This is a question I’ve often asked. I’ve asked myself. I’ve asked my entrepreneurship group. I’ve asked other developers. And it’s a question I still don’t have a good answer for.
I’ve had a number of things work out well for me, and I’ve had a number of things not work… nothing repeatable, yet. I’ve learned a few things a long the way, but I still have a long to go in this journey.
The Field Of Dreams Fallacy
One thing I can tell you is that the “Field of Dreams” is fallacy.
“If you build it, they will come” – this is absolutely the biggest lie, ever. Its no surprise that Hollywood made this in to a movie, since Hollywood is all about fantasies and make-believe to begin with. Building something and putting it out there usually ends up with crickets chirping, tumbleweeds rolling, anger, frustration, self-loathing and giving up.
Hard Work. And Lots Of It.
When it comes down to it, you need to understand the core problems that people are having. The long term, repeating pains that people are complaining about. Once you understand the pain, you may be on to something that will sell. But truthfully, I don’t know how to find these things very well. I’m as bad at this as anyone else. I think the difference between me and most, is that I’m willing to try even if it’s a bad idea. :P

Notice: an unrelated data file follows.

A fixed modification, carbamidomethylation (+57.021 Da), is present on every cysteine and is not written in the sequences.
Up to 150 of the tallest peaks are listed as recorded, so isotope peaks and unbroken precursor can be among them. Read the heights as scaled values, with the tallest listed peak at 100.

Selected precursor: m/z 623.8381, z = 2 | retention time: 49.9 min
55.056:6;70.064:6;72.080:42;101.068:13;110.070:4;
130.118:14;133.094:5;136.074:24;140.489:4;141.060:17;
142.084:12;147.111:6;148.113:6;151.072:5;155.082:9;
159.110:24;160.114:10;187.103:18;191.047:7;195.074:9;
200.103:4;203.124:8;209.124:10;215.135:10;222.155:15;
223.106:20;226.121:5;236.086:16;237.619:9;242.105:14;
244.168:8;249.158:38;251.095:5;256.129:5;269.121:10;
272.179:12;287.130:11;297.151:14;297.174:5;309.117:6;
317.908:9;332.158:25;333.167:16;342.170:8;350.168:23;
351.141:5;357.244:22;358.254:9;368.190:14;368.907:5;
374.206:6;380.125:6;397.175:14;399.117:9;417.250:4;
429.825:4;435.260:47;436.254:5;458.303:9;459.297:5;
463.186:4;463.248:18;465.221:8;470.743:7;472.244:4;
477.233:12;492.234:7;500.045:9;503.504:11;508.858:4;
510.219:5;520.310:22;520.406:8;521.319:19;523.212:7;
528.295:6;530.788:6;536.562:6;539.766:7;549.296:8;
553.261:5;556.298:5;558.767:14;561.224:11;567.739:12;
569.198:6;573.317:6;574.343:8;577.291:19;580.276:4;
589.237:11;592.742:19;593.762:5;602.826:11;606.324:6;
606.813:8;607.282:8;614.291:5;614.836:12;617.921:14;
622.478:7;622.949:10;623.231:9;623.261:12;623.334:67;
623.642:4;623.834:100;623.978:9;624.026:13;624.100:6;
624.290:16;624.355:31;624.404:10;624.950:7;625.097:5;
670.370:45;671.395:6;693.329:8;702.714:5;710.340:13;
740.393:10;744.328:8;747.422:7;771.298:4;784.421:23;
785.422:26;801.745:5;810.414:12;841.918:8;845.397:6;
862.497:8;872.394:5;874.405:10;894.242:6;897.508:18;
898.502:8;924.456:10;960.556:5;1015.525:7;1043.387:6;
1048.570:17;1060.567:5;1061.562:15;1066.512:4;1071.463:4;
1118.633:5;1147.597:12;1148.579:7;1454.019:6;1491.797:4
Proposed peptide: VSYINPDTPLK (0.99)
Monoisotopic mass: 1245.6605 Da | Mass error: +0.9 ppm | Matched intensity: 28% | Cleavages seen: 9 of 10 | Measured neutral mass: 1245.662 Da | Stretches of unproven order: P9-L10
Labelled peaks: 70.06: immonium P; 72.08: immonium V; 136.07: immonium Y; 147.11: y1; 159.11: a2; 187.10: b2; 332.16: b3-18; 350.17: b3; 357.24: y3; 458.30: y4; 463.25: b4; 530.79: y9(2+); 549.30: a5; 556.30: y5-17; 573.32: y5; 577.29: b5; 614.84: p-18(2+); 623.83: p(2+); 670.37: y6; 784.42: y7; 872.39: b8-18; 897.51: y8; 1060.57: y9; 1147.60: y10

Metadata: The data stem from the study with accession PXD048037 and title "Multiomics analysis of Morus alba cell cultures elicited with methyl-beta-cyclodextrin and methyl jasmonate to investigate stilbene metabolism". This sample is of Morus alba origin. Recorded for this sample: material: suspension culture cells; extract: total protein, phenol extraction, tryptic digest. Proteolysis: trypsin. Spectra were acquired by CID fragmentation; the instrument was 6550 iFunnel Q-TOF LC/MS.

I can also say that there is no easy answer or easy win for finding a solution that people will throw money at. It takes work. A lot of work. Hard work. These are things that most people don’t want to hear, but it’s the truth. It’s why most of us won’t succeed – because if it were easy, everyone would be succeeding.
There Are No Unicorns
Like I said, I don’t have a lot of answers or really actionable advice for you. But I can recommend checking out the work of Amy Hoy and Alex Hillman at http://unicornfree.com/ – they have a particularly effective approach that I like, called “Sales Safari”. It’s a system for doing the hard work that is required, to really figure out what will sell to your customer base. Check out these specific resources, to start:
Passion Is Not A Prerequisite
For another perspective on the same line of thinking, check out this post by Chris Lema: Don’t Scratch Your Own Itch. In this post, Chris talks about the fallacy of scratching your own itch because it’s something your passionate about. He rightfully makes the assertion that passion is not a prerequisite because if it were, we would never have accounting or scheduling software. Those types of projects tend to be boring, but profitable.
The point Chris makes is that you need to understand what your customers need, and this is done through research, listening to feedback, and adjusting your path to match what your customers will actually pay for.
P.S. This is another entry in the “What one secret do you want to know?” series. If you have a question that you would like me to answer, just hit reply and send it to me. I’ll reply to you, personally, as soon as I can and will hopefully share it with the rest of the list, too.